Thursday, May 19, 2022
We woke to rain pounding the roof and icy weather. Slush formed on the windshield as we loaded the car and drove through the northeast entrance. Lamar Valley was quiet so we headed toward Mammoth and the southern part of the park where we hoped to see the Beryl Springs bear and her cubs of the year. Herds of cow elk traveled cautiously through Little America while a single gray wolf fed on one of the carcasses left by the grizzly sow near Junction Butte. It must have been one of the Junction Butte Pack wolves; unfortunately, the wolf took off shortly after we stopped.
There wasn’t much traffic this cold, rainy morning. The sun came out intermittently, but the temperature still hovered around 37º. Near the location where we expected to find the Beryl Springs bear, another grizzly ambled through a wooded meadow filled with deadfall; a beautiful, silvery brown bear. It wandered aimlessly over logs until a ranger shot off a cracker gun (a gun that creates a loud sound simulating a gunshot), scaring the bear – and everyone watching. The bear quickly moved into the trees while visitors continued watching, following the bear as it climbed over deadfall and traveled along the edge of a lake. The ranger watched with us and explained this bear, a sow, had been fed last night by someone; the Park Service has a zero-tolerance policy for fed bears and wanted to make sure she stays away from the road.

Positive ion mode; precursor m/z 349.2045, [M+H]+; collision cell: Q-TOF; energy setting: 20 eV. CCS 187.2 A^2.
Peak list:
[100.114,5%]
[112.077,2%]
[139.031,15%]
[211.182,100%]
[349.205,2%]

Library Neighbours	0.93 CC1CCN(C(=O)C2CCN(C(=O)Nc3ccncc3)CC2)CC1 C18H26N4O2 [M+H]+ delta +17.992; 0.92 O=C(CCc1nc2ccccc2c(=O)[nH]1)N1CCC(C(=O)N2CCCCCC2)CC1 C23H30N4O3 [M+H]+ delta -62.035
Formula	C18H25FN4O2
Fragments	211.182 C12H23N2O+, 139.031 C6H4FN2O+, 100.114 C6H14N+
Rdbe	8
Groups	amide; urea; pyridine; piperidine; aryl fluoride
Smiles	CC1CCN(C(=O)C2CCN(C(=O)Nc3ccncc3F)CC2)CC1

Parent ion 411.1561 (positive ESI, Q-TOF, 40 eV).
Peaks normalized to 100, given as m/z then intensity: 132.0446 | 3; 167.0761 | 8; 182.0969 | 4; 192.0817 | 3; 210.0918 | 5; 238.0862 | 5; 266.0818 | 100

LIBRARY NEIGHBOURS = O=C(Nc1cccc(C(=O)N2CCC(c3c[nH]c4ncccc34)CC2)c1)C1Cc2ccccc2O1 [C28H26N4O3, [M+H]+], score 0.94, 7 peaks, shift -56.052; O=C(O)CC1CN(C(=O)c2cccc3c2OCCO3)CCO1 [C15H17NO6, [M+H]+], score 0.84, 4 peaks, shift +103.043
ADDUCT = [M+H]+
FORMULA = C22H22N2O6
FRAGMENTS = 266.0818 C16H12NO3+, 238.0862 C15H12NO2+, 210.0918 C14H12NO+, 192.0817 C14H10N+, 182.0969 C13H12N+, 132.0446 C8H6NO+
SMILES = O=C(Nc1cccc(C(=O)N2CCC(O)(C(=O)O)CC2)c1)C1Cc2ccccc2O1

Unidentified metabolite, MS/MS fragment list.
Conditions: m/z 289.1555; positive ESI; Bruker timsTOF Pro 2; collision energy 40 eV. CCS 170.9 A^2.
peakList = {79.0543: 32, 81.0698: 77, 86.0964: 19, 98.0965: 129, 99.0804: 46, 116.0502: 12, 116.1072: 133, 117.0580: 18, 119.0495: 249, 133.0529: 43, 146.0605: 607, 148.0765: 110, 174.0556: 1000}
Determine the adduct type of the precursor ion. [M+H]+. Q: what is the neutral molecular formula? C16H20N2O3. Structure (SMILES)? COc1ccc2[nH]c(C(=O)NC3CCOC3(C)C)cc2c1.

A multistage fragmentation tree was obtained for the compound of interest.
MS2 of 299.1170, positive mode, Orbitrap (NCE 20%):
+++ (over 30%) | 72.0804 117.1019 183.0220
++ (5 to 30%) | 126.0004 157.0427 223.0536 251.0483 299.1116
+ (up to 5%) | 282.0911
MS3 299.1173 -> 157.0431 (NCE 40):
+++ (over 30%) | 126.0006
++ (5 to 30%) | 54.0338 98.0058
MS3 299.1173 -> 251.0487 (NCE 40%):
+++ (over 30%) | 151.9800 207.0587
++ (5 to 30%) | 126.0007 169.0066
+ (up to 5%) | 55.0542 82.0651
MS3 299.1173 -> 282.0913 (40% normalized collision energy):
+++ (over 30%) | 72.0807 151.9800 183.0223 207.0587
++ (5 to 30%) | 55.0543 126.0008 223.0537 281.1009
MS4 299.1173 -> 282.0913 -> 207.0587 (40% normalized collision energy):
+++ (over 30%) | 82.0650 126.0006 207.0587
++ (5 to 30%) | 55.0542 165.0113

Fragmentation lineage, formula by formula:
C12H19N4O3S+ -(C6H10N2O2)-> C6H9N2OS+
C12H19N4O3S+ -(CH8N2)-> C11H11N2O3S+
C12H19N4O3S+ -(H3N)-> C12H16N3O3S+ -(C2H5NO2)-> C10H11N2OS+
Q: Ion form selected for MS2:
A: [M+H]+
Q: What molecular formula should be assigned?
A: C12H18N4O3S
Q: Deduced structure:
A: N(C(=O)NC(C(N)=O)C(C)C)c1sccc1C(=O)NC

We drove on, looking for the Beryl Springs bear and her cubs, but it seemed like the wildlife was sleeping in this morning. The road from Norris to Canyon was lined with a wall of snow plowed about two feet high and Cascade Meadows was a blanket of snow. This part of the park is definitely still in winter.
From Canyon we wound our way past LeHardy Rapids and Otter Creek towards Yellowstone Lake. Hayden Valley was dusted with snow, bison and elk scattered through the valley and on the hillsides. We stopped at Alum Creek and Grizzly Overlook, hoping to catch sight of the Wapitis, without luck. The Wapiti Pack has eluded us for a couple of years now. The pack ventures to the northern part of the park in winter, following elk, but they are back in their own territory now. The Wapiti Pack has a new alpha pair now, 1270M a black wolf and gray 1203F, and the pack is probably busy with denning.
The southern part of the park and the lake area is a world in white. Snow and ice covers Yellowstone Lake and surrounding ponds and streams. We drove all the way to Silvan Lake which was completely covered by snow and ice. The eastern part of the park feels so remote; isolated. It’s beautiful and at the same time a little frightening.
Silvan Lake is where we turned back, stopping once or twice to look for the Wapitis again. Hayden Valley is such a huge expanse; it really is breathtaking, especially when hardly any people are there as it was today. Continuing north, we passed a black bear with a cinnamon cub foraging in the woods along the road near Mammoth Terraces. A line of vehicles crawled past as people leaned out of car window to take pictures of the pair. In Little America, there was another small bear jam near Junction Butte where a young grizzly was grazing high on the slopes. It pointed its nose up to sniff something in the air, following the scent as it traveled over a ridge.
Dunraven Pass is still closed, so the drive to the southern part of the park made it a long day. Missing the Wapiti Pack, Raspberry and her cub. and the Beryl Springs bear was a little disappointing, but seeing part of the park still in winter was awesome.